Xander and Anya arrive to pick up the witches with Xander just being angry. He needs to have someone to blame for this. You can tell that with his family, Joyce probably was a surrogate mother in his heart and he wants someone to pay for her death. First suggesting it was Glory until Willow points out that if it was, she'd be gloating over it. So next he turns his anger on the doctors for not taking better care of her. He's almost speechless in his anger until Willow brings him back down to earth by offering to go fist to fist with him. It's a touching scene and when Xan leans over and kisses her forehead and says "you know I can't take you" you can feel their years of friendship... of family.

    Anya is the biggest surprise and really was a shock when I found myself crying with her as well. She's spent the past several minutes butting in with inappropriate and painful questions like "Are we going to be in the room with the body?" It seems at first, the way its set up, that Anya is just being her usual, "I don't get human behavior" self. But when she asks if they're going to cut open the body and Willow screams at her to shut up, we get the truth. Anya is hurting too and she's confused and doesn't know what she's supposed to do or how to react. As she says, "I mean, I knew her and now there's just this body. And I don't know why she can't just get back in it and not be dead anymore! It's stupid! It's mortal and stupid. And Xander's crying and not talking; and I was having fruit punch. And I thought well, Joyce will never have fruit punch again. Or eggs. And she'll never yawn or brush her hair, not ever! And no one will explain to me why!" How can you not ball when you realize how lost and alone Anya is feeling here?

    After Xander decides the wall is to blame and punches it, breaking up the morose tension in the room, the Scoobies pull it together. They still have to get to the hospital and support Buffy and Dawnie.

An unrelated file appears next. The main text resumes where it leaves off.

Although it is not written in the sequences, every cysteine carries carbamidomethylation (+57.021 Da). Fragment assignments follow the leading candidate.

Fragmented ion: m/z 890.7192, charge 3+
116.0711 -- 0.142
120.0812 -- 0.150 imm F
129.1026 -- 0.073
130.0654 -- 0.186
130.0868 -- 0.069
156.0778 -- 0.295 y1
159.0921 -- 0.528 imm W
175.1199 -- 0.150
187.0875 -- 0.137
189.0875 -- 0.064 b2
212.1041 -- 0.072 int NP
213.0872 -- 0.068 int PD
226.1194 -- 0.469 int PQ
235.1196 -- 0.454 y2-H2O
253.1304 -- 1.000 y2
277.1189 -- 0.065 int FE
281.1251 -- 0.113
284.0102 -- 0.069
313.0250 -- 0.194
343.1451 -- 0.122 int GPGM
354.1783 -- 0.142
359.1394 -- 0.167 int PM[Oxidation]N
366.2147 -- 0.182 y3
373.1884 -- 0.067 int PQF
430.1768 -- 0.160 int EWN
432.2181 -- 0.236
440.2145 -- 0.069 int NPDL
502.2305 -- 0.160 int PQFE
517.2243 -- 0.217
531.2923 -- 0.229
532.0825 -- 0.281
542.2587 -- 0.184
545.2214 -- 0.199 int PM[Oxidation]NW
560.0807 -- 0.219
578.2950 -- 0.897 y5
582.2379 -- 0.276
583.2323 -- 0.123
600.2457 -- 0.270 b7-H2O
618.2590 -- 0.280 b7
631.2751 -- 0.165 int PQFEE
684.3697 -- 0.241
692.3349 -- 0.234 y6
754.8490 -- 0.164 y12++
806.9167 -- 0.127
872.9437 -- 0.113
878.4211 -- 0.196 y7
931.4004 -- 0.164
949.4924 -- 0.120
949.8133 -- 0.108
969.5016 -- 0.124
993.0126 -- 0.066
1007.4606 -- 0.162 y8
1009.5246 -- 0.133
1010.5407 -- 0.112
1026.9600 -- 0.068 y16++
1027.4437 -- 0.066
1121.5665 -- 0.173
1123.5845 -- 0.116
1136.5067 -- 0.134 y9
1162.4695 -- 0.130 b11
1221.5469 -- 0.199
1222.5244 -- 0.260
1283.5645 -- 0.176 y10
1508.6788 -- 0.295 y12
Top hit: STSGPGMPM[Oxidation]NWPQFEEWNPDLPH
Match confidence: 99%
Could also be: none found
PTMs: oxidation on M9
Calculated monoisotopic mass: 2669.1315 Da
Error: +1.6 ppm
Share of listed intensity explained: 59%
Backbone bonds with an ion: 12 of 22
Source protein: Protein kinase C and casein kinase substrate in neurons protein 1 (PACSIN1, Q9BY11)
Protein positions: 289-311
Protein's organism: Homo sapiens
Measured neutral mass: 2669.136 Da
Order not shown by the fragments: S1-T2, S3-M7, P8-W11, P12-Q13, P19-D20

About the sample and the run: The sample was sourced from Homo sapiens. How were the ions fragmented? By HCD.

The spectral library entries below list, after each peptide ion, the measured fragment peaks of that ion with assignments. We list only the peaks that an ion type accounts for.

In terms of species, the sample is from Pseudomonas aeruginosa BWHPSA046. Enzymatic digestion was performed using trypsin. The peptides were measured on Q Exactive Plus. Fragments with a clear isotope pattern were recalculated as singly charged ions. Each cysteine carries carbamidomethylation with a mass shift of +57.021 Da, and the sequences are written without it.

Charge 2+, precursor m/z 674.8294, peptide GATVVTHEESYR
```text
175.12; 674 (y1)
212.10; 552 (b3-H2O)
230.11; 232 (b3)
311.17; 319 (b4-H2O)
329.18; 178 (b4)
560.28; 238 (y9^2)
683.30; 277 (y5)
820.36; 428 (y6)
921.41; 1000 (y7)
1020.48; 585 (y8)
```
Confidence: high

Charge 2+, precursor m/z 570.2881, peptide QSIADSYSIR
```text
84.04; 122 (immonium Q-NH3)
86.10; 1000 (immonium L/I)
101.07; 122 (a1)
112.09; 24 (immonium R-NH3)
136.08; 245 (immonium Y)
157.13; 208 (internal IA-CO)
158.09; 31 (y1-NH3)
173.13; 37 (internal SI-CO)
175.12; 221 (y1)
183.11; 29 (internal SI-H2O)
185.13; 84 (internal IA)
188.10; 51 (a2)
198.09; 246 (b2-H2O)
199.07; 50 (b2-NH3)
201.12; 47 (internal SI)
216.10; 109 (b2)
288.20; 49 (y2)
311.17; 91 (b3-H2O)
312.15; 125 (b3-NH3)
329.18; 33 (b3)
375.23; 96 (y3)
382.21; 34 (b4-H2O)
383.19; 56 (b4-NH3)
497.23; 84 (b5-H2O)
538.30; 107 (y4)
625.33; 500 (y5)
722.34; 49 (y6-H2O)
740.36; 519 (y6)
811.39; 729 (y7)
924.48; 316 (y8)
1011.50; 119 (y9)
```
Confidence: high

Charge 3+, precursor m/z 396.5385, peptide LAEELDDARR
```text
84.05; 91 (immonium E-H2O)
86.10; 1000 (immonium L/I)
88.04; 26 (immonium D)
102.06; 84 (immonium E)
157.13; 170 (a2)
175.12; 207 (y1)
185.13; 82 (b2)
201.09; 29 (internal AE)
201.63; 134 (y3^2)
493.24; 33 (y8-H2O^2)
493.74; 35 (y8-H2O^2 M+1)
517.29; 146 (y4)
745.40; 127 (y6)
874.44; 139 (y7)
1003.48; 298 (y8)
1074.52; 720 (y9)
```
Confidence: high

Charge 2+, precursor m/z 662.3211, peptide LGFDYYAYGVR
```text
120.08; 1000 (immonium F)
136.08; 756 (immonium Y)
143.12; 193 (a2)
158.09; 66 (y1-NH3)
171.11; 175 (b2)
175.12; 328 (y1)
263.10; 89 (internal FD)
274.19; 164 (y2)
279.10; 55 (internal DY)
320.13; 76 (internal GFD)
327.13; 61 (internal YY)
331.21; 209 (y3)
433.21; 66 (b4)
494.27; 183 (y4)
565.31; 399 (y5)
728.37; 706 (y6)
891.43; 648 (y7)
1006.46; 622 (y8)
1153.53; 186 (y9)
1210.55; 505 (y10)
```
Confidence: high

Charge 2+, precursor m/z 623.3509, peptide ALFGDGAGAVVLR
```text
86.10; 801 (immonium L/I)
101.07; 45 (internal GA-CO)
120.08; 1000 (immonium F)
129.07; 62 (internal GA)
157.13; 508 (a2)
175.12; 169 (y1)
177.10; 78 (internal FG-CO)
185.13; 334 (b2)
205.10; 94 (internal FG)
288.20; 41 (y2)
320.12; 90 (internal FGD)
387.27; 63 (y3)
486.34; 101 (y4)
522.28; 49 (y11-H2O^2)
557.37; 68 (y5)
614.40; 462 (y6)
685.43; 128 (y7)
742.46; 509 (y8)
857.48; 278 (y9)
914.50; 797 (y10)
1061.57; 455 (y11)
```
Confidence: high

The ending of the episode is filled with hugging (even Xander and Giles) and its confirmed for us that Joyce's death was by natural causes. Nothing mystical and no demon attack (or hell-god). But Dawn is still angry and sullen, not wanting to believe it's real until she can see the body for herself.

    She sneaks off to the actual morgue and while trying to work up the courage to pull the sheet from Joyce's face, is attacked. We're still in Sunnydale and the evil forces don't stop just because the gang is reeling from their collective loss. While this is occurring we get a nice low key scene between Tara and Buffy... uncomfortable because they still don't know each other so well. Tara reveals that her mother died too, a few years before and offers to give someone for Buffy to talk to. I really like Buffy's asking if Tara's mother's death was sudden. At first Tara says no, but a heartbeat later, she adds, "And, yes. It's always sudden." When Buffy notices Dawn has been in the bathroom too long, she goes to find her.

    Breaking into the locked morgue (Dawn locked the door) she fights off the vampire in a pretty brutal fight. He's naked and really does look particularly corpse-like, not at all like the usual undead we see. During the fight, Dawn is knocked into the table and to the floor. The table holds Joyce's corpse and the sheet leaves her face leaving a scared Dawn to look up at her. As Buffy beheads the vamp, Dawn is standing and staring at her mother and reaches out to touch Joyce. During the entire episode, Joyce's eyes have remained open and staring and its particularly unnerving here. Just before Dawn can lay her fingertips on Joyce's lifeless cheek, we cut to credits.

    This is a directorial masterpiece. Joss chose to eschew any sort of background music (or any at all...no radios, even in Xander's car) cheating the audience out of any sort of comfort zone. In addition, we only see the outside world from the confines of rooms and Xander's car. Our characters gaze out at the world, but are never seen outside giving everything a claustrophobic feeling and giving us no where to escape to.

    Even for people who don't like Buffy this should be recognized as a phenomenal hour of television. For those of us emotionally connected to these characters, it's a killer.